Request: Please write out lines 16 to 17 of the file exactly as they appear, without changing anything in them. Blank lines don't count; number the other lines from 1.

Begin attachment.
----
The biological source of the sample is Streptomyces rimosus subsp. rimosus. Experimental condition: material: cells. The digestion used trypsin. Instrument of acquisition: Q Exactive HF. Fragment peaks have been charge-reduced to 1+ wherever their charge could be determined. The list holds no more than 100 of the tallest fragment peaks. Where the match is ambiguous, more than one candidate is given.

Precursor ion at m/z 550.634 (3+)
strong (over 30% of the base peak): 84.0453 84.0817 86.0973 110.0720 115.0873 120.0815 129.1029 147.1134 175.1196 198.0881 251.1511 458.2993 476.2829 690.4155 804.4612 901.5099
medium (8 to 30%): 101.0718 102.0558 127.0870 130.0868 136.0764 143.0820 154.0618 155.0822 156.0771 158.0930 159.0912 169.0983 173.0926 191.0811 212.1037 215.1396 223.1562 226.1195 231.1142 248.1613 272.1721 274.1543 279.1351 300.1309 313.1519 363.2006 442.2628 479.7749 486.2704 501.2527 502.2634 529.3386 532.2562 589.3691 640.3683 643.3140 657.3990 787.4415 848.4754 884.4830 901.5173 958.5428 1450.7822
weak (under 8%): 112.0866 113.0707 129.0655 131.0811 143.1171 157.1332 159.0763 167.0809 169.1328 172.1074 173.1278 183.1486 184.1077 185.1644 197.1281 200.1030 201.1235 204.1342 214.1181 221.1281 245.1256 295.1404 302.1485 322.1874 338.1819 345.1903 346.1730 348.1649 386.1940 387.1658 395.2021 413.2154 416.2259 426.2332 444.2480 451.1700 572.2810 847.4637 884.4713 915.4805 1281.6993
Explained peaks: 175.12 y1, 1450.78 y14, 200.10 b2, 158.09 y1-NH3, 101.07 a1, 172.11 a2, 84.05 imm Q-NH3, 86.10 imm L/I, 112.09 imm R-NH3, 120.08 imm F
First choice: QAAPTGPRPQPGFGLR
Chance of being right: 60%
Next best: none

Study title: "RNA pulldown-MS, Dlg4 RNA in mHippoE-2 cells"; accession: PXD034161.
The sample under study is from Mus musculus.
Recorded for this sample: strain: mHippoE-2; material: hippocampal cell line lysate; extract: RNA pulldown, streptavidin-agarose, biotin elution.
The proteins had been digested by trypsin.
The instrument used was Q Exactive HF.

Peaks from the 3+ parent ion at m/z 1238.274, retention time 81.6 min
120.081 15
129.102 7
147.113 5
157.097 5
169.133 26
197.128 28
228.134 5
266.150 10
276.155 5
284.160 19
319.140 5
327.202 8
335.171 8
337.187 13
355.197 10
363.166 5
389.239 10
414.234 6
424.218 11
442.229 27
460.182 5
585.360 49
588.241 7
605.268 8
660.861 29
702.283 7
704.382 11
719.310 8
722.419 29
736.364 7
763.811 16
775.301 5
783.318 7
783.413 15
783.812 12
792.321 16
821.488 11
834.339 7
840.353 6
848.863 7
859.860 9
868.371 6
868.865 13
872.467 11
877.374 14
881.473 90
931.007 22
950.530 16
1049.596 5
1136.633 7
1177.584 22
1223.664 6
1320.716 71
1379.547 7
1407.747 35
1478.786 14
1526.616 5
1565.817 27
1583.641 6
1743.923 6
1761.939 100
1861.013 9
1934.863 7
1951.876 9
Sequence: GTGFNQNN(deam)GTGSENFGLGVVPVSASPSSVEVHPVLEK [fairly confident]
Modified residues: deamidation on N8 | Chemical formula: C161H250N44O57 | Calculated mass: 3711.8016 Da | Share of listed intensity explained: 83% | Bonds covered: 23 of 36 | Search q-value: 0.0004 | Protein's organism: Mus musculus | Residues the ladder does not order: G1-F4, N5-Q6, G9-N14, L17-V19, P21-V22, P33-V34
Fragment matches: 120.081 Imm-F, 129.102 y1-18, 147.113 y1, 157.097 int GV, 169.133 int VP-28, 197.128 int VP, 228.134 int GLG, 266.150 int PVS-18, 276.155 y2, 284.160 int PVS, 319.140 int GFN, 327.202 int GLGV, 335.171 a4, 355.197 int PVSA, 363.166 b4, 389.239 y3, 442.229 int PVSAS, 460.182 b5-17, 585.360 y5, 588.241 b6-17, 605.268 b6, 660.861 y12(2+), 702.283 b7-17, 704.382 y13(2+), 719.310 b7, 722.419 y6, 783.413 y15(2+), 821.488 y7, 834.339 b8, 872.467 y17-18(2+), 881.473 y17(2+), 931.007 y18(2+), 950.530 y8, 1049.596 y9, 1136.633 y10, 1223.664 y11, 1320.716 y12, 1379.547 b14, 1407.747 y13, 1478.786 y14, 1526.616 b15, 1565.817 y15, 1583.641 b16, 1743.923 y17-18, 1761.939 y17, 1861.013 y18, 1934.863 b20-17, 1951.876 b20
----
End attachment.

120.081 15
129.102 7